This of course varies from region to region ranging from the “high end” paradise to “everyman’s” backyard oasis. The common feature should be the builder’s price book. As I read about not selling below cost or not sacrificing quality to reduce a bid, I think of the many builders I have talked with over the last 15 years – very few of them had their construction costs down on paper; let alone factoring in overhead expenses! Is this changing? How up-to-date is your price book?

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  • I use a spreadsheet for each job and make sure the prices are up to date. Also, I watch my overhead on a monthly basis to make sure I don't miss anything. Sometimes I feel that I loose jobs precisely because the other builders don't know how to
    figure cost.

    As to warranties it seems that half the time the customers don't read them. Lawyers don't even read the contract!

    It is getting quite here in Texas. Still interest by not much commitment. How do yall see it?
  • Precisely, Scott. There are some jobs you don't want.

    Scott Heusser said:
    I know most builders in this area do a lot of "shotgun" bidding. They know what concrete costs, they know how much a stick of rebar costs and they know the hourly wage of the guys they put in truck and drive around. I doubt that many of the builders know what their labor AND BURDEN calculate out to be. They simply absorb those costs into the profit margin, and wonder why they don't make the kind of money they think the should be making.

    As a rule I update my bid program database monthly for items like concrete costs, pumps, filters, heaters, etc. These days I get a quote on all automatic covers as well as anything non-stock such as illuminated deck jets. Every quarter I examine our fuel costs and adjust that cost for transportation. I update labor & burden about twice a year as our workforce size and their rates of pay change. At least once a year I pester our accountant for our overhead numbers. Finally I look over the job costing as much as possible to try and recognize patterns where the program logic (or my own guesstimate) needs tweaking.

    Merry is also correct, there is no way to factor in "Good Guy" warranties or the client is insane and can't make up her mind. Every time I try to do that it inflates the price of the pool so much we couldn't sell it. Maybe we didn't want that job anyway?
  • I know most builders in this area do a lot of "shotgun" bidding. They know what concrete costs, they know how much a stick of rebar costs and they know the hourly wage of the guys they put in truck and drive around. I doubt that many of the builders know what their labor AND BURDEN calculate out to be. They simply absorb those costs into the profit margin, and wonder why they don't make the kind of money they think the should be making.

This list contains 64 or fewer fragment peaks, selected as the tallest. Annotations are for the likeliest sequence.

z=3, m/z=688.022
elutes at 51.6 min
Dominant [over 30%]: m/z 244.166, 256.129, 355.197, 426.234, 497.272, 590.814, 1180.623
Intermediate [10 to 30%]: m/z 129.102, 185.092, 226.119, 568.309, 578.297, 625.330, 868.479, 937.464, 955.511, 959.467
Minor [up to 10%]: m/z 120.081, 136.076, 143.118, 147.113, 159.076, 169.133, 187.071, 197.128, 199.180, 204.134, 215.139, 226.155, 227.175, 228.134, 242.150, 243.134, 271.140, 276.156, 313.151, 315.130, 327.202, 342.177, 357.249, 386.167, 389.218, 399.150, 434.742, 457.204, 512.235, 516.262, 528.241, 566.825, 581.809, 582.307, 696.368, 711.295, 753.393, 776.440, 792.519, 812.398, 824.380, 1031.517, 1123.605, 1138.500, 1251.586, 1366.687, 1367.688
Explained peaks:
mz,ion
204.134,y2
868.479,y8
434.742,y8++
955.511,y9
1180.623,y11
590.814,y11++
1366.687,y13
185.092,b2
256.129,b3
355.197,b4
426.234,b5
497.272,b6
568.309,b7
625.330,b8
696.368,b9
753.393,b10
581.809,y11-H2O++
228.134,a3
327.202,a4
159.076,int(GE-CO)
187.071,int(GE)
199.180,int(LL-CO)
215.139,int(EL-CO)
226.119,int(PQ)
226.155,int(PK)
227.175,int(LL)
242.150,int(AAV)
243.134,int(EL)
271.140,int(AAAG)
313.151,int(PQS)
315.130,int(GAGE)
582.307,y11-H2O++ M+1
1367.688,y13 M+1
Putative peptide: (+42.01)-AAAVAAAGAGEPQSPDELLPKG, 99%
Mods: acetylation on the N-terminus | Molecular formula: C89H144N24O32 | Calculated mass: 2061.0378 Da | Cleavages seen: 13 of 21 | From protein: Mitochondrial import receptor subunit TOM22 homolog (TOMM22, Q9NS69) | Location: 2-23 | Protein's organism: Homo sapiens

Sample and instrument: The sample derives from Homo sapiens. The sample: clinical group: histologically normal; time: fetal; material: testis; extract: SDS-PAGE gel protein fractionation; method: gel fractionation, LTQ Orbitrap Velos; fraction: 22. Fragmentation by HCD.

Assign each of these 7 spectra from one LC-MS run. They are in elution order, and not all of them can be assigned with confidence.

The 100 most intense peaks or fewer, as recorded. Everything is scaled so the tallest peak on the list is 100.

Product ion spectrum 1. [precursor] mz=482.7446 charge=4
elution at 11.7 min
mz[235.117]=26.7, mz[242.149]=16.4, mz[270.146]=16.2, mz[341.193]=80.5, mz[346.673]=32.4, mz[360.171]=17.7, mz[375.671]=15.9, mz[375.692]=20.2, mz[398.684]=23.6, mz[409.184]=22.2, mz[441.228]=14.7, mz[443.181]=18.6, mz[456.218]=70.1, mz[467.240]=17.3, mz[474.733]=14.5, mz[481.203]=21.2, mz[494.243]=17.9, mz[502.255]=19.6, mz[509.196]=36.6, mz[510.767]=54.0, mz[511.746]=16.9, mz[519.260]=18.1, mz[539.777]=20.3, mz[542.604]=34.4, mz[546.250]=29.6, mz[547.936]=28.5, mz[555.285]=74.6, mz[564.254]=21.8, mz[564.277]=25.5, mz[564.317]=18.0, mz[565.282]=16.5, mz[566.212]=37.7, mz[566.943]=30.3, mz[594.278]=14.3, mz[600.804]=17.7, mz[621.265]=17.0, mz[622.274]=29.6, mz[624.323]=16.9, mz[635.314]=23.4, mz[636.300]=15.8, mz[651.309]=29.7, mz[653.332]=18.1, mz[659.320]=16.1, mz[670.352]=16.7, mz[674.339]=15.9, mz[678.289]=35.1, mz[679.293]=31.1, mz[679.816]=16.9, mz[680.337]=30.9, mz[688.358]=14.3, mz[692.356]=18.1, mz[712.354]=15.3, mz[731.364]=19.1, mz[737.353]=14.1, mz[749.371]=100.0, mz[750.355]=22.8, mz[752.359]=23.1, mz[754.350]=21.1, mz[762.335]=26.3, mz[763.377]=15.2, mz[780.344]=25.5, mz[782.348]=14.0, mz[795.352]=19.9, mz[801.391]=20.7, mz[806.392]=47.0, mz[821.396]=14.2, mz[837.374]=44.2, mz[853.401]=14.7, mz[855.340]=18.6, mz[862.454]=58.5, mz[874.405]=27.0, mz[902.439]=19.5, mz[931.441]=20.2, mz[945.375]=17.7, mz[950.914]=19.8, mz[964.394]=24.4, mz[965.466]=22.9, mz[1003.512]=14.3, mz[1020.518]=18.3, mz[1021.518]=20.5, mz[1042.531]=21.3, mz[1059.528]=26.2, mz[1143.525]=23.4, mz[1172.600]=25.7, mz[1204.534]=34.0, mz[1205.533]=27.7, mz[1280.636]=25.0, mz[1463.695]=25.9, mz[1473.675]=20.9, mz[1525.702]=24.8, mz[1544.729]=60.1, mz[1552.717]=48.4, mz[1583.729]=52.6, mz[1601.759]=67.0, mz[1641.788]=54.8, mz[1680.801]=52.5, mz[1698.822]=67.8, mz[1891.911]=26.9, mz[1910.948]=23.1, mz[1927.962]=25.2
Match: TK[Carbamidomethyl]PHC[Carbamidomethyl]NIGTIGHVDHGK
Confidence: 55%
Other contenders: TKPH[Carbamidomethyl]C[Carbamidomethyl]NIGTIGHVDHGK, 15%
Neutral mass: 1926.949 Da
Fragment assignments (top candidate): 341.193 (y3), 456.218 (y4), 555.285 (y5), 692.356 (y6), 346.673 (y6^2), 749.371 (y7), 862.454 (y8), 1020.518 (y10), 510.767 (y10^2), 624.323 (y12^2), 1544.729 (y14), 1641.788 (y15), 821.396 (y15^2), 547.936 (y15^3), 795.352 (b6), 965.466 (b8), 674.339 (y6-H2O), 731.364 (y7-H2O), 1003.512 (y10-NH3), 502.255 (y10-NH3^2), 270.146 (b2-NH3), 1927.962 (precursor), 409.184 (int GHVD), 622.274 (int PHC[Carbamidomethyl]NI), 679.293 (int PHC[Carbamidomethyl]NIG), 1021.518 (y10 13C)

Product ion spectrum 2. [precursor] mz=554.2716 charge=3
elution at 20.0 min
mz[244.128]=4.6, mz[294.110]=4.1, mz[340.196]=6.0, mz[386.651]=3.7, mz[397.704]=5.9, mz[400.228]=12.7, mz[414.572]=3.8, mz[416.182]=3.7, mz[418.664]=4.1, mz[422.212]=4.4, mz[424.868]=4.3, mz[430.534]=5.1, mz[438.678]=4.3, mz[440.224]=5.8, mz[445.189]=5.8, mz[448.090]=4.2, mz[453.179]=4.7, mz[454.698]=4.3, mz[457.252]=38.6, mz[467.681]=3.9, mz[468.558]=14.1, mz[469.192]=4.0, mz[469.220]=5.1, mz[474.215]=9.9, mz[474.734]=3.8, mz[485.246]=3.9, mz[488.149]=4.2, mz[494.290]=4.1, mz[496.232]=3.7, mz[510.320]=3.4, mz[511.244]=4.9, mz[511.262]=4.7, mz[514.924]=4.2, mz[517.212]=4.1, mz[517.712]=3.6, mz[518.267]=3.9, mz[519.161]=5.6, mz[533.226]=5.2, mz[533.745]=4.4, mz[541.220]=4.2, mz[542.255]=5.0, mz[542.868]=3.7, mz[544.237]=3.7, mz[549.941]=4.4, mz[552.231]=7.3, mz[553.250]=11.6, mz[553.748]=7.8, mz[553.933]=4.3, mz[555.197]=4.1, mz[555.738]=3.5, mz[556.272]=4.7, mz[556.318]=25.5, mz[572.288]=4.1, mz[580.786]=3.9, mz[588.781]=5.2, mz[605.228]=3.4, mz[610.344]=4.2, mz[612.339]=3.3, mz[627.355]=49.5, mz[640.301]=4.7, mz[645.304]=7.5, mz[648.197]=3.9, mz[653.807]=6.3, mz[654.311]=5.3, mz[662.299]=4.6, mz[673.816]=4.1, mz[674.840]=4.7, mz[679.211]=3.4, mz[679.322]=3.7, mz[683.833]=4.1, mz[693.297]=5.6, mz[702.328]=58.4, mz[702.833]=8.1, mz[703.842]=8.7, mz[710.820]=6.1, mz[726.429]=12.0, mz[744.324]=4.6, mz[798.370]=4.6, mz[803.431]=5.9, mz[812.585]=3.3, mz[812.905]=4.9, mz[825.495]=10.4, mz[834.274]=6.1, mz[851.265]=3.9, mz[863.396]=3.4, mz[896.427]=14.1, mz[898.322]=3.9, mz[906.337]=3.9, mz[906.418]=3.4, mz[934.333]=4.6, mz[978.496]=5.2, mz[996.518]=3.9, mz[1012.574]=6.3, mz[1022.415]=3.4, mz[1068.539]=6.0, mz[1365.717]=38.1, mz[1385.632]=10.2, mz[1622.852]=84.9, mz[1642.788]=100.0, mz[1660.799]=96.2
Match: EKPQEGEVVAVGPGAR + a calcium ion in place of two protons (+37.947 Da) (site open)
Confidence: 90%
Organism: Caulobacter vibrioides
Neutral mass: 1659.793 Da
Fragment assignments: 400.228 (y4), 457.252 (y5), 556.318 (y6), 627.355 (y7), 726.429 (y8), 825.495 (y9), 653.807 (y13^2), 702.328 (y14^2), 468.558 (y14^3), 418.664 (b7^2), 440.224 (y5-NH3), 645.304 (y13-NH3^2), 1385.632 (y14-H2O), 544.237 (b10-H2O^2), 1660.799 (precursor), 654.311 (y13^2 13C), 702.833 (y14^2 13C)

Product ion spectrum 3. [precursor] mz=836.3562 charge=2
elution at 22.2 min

As a rule I update my bid program database monthly for items like concrete costs, pumps, filters, heaters, etc. These days I get a quote on all automatic covers as well as anything non-stock such as illuminated deck jets. Every quarter I examine our fuel costs and adjust that cost for transportation. I update labor & burden about twice a year as our workforce size and their rates of pay change. At least once a year I pester our accountant for our overhead numbers. Finally I look over the job costing as much as possible to try and recognize patterns where the program logic (or my own guesstimate) needs tweaking.

    Merry is also correct, there is no way to factor in "Good Guy" warranties or the client is insane and can't make up her mind. Every time I try to do that it inflates the price of the pool so much we couldn't sell it. Maybe we didn't want that job anyway?
  • I agree with both of you and may I add that the answer to this question is almost always "more than you think". It is vital to learn all you can from Rex about how to "metri-cize" your business but there are always some intangible factors you should figure in.

    There is "warranty", for example. It is abundantly true in the pool business that the "best laid plans of mice and men go oft awry" and no matter how good, how careful, how high quality you are, there is always the doodoo happens factor that results in unexpected warranty expenses. And there is the factor of "warrantying something that isn't REALLY warranty just to keep 'em happy" factor, too.

    There are also some "unmetricizable" costs, too. There is the " hassle" factor. There is the "she keeps changing her mind" scenario. There is the "customer who is just plain nuts" factor. There is the "equipment broke" factor. And the "personal crisis that changed plans" factor. There is the " customer gets a divorce or dies before payment completion" factor. Yes, it does happen!

    So, despite the fact that no matter what you do you can't anticipate every cost, Rex is so very right about metricizing everything you can and then realizing you need a little fudge factor to try to alleviate some of this other "pita" factor stuff. And some of what you give may still end up just adding to your crown in heaven and not your bottom line!
  • Indeed Karen! Metrics are all but missing from our industry. We "shoot from the hip" but the "wild west" days are long gone. One of the key business principles I teach is... "everything measured improves, everything measured and recorded improves exponentially". We need to know every detail, and it needs to be in writing. Thanks!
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